NFL labor committee updates owners on negotiations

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But the threat of a lockout has sped up the pace of negotiations.

After months of infrequent and sometimes contentious talks, the sides went more than two months without any formal bargaining until Feb. 5, the day before the Super Bowl. The sides met again once the next week, then called off a second meeting that had been scheduled for the following day.

Cohen said Thursday that the two sides had made “some progress” but “very strong differences remain.”

“We want a deal and our hope is it will get done as quickly as possible,” Smith said Friday.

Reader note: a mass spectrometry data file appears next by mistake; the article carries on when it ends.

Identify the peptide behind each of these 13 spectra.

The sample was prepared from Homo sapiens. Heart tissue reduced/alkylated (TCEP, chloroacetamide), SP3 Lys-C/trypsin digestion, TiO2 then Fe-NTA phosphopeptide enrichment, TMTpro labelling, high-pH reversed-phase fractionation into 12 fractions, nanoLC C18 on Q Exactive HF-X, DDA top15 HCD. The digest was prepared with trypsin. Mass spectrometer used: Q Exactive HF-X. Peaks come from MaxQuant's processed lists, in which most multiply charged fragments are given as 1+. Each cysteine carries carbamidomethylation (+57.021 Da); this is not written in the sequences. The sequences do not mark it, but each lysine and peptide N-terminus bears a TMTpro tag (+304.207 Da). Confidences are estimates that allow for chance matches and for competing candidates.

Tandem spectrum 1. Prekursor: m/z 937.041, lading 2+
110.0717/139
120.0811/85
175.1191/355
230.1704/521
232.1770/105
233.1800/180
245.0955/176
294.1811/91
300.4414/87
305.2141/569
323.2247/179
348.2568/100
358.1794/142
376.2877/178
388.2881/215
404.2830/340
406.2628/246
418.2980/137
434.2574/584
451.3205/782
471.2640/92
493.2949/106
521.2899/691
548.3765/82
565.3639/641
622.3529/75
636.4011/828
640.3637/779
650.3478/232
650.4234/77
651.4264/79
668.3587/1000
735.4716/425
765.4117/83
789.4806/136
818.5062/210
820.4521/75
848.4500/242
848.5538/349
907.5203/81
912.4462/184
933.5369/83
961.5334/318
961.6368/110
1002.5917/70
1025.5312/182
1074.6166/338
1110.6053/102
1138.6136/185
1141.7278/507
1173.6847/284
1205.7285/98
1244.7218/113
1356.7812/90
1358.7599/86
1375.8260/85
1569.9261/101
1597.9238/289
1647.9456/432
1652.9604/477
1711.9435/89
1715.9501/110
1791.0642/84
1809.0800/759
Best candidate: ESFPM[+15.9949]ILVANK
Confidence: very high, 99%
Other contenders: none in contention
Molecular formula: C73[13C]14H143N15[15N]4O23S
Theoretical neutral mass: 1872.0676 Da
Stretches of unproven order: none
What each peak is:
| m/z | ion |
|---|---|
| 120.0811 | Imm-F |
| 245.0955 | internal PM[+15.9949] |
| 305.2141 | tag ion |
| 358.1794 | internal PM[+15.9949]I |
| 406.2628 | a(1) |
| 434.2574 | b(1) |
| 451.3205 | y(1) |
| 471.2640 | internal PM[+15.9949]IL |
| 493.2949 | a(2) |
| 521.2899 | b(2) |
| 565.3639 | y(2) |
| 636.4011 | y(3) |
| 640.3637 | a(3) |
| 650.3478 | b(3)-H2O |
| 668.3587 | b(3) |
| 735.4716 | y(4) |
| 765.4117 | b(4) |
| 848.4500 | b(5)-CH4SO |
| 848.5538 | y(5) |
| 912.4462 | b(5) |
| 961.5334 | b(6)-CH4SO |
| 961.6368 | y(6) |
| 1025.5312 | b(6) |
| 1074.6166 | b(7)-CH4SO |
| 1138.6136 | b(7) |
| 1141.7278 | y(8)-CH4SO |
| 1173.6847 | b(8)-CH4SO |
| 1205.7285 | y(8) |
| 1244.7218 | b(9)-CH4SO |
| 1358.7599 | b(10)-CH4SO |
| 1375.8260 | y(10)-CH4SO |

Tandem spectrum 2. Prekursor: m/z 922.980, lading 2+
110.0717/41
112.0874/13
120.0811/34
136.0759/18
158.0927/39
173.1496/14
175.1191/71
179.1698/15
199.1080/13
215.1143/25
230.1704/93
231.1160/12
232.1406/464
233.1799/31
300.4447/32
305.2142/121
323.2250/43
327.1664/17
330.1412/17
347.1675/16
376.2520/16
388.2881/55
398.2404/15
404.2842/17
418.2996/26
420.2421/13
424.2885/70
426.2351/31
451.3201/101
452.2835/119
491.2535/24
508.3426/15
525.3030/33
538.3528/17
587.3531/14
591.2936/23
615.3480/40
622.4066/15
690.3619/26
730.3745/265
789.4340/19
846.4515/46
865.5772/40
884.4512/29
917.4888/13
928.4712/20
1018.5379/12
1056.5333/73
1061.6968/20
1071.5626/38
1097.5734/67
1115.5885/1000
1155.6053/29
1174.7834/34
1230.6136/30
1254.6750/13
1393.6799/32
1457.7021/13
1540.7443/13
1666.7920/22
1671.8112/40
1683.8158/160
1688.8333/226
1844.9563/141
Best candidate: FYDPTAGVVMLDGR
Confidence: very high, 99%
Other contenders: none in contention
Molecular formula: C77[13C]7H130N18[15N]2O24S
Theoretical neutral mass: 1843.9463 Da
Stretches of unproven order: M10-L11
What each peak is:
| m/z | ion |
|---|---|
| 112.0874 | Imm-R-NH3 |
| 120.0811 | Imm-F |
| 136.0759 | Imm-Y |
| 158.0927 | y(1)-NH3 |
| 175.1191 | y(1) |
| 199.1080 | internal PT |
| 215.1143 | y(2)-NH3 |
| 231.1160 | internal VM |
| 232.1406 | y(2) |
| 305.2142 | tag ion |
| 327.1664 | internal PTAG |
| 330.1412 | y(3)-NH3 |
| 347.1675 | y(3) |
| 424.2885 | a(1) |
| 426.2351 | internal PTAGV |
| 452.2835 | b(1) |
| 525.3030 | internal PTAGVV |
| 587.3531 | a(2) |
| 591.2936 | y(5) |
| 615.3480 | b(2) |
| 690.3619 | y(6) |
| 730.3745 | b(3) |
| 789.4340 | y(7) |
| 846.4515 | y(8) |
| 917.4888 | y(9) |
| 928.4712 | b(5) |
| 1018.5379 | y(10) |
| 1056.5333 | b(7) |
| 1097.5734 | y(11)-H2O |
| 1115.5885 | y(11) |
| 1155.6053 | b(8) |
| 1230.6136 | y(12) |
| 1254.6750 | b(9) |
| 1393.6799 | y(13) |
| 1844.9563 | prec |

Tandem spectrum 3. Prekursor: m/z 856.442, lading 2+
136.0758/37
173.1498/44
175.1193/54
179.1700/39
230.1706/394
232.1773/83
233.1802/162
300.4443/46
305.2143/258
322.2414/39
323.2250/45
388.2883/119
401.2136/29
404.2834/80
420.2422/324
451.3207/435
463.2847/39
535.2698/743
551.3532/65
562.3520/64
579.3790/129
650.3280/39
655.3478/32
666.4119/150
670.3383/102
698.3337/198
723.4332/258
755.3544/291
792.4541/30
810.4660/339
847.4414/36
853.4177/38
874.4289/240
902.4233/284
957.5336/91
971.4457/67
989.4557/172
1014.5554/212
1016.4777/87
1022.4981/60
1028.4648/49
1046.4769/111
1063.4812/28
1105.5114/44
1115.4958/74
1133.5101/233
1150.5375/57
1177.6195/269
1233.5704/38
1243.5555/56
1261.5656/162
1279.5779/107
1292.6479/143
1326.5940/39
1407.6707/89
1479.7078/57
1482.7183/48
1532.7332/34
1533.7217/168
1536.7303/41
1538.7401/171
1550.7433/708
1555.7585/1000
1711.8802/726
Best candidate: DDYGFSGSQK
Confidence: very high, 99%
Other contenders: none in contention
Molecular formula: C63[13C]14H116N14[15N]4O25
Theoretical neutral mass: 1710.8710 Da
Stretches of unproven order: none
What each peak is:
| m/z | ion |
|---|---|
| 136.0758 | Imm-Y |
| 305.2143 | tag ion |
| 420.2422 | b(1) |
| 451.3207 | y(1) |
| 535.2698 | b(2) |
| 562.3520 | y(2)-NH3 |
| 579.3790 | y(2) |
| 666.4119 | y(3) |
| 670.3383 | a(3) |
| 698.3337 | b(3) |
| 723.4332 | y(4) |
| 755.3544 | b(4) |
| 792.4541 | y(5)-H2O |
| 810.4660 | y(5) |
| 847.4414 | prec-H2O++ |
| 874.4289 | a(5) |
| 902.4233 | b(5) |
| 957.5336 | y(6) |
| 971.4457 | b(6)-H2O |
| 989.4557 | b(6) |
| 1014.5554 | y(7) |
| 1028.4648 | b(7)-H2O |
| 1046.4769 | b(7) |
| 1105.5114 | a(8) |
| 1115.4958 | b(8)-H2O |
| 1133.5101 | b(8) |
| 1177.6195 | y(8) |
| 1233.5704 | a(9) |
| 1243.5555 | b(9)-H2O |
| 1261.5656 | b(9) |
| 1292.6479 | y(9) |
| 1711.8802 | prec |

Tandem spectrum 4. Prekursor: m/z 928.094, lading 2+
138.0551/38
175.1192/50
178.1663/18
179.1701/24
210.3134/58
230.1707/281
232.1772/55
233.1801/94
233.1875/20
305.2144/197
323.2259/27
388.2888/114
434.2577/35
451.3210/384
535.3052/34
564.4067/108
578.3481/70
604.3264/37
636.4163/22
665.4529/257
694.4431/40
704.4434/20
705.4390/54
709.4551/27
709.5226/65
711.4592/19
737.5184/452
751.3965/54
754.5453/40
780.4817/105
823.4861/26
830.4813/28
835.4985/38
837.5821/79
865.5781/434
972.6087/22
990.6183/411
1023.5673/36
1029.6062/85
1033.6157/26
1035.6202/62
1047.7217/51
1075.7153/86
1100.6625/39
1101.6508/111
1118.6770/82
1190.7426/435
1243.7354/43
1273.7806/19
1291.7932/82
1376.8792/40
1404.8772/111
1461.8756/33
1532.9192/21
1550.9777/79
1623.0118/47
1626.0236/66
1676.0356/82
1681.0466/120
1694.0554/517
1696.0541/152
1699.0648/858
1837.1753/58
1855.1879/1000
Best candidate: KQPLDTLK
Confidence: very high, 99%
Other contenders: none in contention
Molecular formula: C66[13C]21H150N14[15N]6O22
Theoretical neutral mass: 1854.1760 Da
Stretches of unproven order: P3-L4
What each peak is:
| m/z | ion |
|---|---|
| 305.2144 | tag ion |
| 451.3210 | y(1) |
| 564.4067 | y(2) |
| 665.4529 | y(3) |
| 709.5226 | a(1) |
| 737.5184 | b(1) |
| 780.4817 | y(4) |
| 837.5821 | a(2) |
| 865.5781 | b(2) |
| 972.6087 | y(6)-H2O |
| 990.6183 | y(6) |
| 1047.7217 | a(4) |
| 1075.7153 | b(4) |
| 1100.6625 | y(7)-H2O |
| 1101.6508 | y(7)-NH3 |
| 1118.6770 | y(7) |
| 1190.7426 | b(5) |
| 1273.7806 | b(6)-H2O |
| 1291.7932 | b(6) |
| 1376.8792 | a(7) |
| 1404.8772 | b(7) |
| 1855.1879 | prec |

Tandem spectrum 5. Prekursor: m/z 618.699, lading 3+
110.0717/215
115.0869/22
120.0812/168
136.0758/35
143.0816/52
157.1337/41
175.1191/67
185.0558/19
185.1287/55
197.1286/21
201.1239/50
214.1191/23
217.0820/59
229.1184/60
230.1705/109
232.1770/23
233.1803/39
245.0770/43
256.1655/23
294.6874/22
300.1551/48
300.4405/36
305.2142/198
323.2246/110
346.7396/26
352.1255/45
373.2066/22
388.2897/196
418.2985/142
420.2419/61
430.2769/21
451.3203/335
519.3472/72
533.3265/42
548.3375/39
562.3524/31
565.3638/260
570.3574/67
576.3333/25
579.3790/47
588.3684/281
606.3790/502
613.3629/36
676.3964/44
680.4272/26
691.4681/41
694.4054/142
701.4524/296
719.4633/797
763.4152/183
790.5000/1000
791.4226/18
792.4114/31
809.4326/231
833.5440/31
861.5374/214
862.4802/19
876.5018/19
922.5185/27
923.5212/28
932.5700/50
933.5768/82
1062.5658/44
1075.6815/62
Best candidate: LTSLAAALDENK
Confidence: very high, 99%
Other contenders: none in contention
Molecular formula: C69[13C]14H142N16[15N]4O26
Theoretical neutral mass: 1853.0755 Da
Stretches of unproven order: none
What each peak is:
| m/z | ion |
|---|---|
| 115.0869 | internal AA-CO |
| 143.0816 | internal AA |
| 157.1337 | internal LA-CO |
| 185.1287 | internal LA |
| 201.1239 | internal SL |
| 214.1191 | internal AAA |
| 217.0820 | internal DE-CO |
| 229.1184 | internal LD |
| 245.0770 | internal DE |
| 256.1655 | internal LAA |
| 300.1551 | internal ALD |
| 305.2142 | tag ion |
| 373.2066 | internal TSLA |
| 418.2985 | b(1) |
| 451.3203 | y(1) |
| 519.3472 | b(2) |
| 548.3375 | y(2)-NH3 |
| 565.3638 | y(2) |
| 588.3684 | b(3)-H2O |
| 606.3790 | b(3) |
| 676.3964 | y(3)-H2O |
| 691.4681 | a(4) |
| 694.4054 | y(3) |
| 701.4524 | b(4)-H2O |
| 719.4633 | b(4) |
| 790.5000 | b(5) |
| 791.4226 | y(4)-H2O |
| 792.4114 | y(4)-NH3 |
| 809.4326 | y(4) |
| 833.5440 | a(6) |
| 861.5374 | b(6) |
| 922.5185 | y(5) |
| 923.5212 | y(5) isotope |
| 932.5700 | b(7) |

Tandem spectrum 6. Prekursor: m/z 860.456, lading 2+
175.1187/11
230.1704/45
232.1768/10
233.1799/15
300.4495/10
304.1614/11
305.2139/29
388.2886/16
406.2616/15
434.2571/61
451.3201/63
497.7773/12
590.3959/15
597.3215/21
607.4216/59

And so does the city of Indianapolis, which is set to host its first Super Bowl next season.

“I hear that they expect to get it done,” Mayor Greg Ballard said during a visit to the stadium. “I’m glad that they’re talking, that they’re talking seriously. We feel that they’ll get it done.”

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